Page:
Global social time perspectives in marketing: A strategic reference point theory application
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Purpose – The ultimate purpose of this paper it to encourage international business scholars and managers to pay more attention to global social time when performing research and developing business strategy.
Design/methodology/approach – Strategic reference point (SRP) theory is used as a foundation to assist in visualizing the meaning of social time in a global context. From this grounding point, the authors make specific suggestions about the importance of the topic despite it being largely overlooked in international research dating back to Hofstede.
Findings – Time utility takes on a significantly different meaning when both a marketing manager's context and market are global. The conceptualization of time by different cultures can yield significantly different meanings based upon a culture's SRP(s) as to how social time is measured. Cultural differences necessitate having this flexible orientation towards social time to effectively develop and implement global marketing strategies. This research addresses the importance of breaking-down the concept of social time into its fundamental dimensions and developing strategic implementation steps using the dimensions of time as competitive tools in the global marketing arena.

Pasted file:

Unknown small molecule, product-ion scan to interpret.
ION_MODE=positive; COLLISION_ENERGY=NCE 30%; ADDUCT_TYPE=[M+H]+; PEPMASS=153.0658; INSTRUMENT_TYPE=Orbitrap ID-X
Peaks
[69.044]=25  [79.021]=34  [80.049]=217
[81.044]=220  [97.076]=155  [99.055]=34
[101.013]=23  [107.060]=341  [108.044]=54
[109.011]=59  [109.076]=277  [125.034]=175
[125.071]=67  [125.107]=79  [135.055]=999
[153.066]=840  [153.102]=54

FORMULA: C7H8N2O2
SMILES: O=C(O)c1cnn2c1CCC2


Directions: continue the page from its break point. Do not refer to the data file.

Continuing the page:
Research limitations/implications – A six-step process is developed to assist marketing researchers and managers in developing social time sensitive marketing strategies. Researchers and managers must be aware of the differences in social time perspectives and should analyze the situation to ascertain differences in the dimensions of each cross cultural group. An effort must be made to combine these varying social time perspectives into a consolidated social time foundation for the marketing team in the host country. Differences in social time must be taken into consideration when developing/executing strategies in other countries that have different social time perspectives.
Originality/value – Breaking new ground in international business, this paper sets the ground work for the future study of up to 12 different streams of research important to the understanding of (global) time in international business. Managerial tools are included in the discussion to assist in international marketing practice.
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